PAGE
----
Can we stop blaming educators for getting COVID?

image by Nan Fulcher

*this article was first published in the Charlotte Observer

As COVID rates skyrocket in North Carolina and more educators lose their lives to the virus, an unmistakable trend is starting to emerge:  school districts falling all over themselves to claim the infected employee didn’t get coronavirus at work.

When Stanly County teacher Julie Davis died last month, superintendent Vicki Calvert quickly issued a statement saying, “there is no information from the local health department indicating Mrs. Davis contracted the COVID-19 virus from any staff member or student on campus.”  

Davis’s family spoke of her extreme vigilance in avoiding situations where infections could occur, wearing a mask whenever out of the house and doing all of her shopping by curbside and drive-through.  She was apprehensive about returning to school because of the increased risk but did so anyway.  

Julie Davis got sick at the end of September and passed away on October 4.  Her brother said Davis was convinced she got the virus at school.  A student who attended the school (not one of hers) had tested positive, and she was unaware of any other time she would have been in the same space with someone who had COVID.

Just a week after Davis passed away, Stanly County Schools was forced to close to in-person instruction due to out-of-control COVID infections in the community and in the schools.

Last Friday a 51 year-old elementary art teacher at a Fayetteville charter school died of COVID.  Her name was Mary Ward.

The school’s superintendent said school officials didn’t believe Ward contracted the virus at work.  However, her daughter said, “We don’t really know [where she got the virus] because she never really went out. She definitely wore her mask, she definitely hand sanitized. She did everything the CDC told us to.”

On Monday, Winston-Salem teacher assistant Teresa Gaither passed away after serving students at Easton Elementary for 23 years.  A school spokesman wouldn’t confirm the cause but was eager to explain that she didn’t get it at work, saying, “At this time, the Forsyth County Department of Public Health has given WS/FCS no indication that Ms. Gaither’s cause of death was related to her employment.”  Her colleagues confirmed that Gaither died of COVID.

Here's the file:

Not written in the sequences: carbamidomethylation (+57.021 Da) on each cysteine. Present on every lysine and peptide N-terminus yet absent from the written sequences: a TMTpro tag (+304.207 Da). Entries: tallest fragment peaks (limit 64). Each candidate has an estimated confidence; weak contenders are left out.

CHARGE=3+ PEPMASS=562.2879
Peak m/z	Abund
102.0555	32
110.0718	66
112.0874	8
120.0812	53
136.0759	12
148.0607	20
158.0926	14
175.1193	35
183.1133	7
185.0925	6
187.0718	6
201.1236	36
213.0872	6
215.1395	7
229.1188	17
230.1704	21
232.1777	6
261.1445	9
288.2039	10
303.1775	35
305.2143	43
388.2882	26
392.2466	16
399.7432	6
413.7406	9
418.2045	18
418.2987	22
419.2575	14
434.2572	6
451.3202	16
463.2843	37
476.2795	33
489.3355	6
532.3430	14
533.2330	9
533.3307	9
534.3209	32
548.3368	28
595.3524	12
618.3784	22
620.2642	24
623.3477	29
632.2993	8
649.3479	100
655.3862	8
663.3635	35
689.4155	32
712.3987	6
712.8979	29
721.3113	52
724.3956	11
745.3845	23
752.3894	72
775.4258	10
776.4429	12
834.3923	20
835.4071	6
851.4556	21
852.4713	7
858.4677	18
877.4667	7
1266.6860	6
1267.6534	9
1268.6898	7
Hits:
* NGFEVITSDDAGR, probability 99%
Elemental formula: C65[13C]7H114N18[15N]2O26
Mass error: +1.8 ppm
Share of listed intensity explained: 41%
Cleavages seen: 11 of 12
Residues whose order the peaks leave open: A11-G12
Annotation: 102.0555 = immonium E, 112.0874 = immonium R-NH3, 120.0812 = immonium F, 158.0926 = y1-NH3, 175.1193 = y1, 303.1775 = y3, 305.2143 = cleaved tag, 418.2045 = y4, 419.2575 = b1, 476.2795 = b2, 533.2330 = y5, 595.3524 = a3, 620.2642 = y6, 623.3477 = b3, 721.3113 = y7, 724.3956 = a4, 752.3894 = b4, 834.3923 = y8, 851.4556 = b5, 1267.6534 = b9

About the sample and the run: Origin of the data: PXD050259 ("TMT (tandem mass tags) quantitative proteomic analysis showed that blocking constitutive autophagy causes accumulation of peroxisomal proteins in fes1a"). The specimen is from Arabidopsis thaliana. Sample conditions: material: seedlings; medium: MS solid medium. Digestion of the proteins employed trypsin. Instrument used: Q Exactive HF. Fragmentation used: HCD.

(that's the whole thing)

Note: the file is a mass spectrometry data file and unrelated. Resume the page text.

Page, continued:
In Charlotte-Mecklenburg, where the district has just begun reporting COVID infections by school, a WBTV report this week said school officials “do not believe students and staff are testing positive because they are back inside the classroom.  They say students are staff and getting sick from circumstances outside of the school.” (typos not mine)

Here’s what public relations-minded school districts are implying when they claim that a COVID infection had nothing to do with school:  Somewhere, somehow that individual made a careless error which led to their illness.  It had nothing to do with insufficient safety protocols, asymptomatic carriers, or a lack of resources.  

There’s nothing to see here, folks.  Mask up and wash your hands, everyone.  Just lean in and we’ll be fine.

Could we please have the decency to admit that, in many of these cases, we have no idea where they got it?  While it is possible these educators contracted the virus outside of school, it’s just as likely that they didn’t.  We simply don’t know.

What we do know about this virus is that the only way to truly stay safe from it is to avoid crowded public places, perform regular disinfection and ensure proper ventilation and clean air flow when we must share space with others.  Those conditions are hard to come by in a public school.

These educators who have lost their lives during the pandemic have been forced to choose between increasing their risk of infection by returning to in-person instruction and not being able to feed their kids or pay their mortgage.

Many of our educators have been vocal in calling for a return to school only when we can be reasonably certain it’s safe, with maximum social distancing, effective contact tracing, safe HVAC systems and sufficient staff.  In far too many cases they’ve been forced back to the classrooms they love with none of those things.

In light of their dedication to serving our children despite a raging pandemic, it’s the least we can do to stop blaming our educators for getting COVID

One thought on “Can we stop blaming educators for getting COVID?

  1. So right, Justin. I’m in a district where we have had about 15-35 active student/staff cases each week from the time that schools reopened in August. 3+ months in a pandemic and they’re still claiming there has been no evidence of transmission in schools. Hard to swallow.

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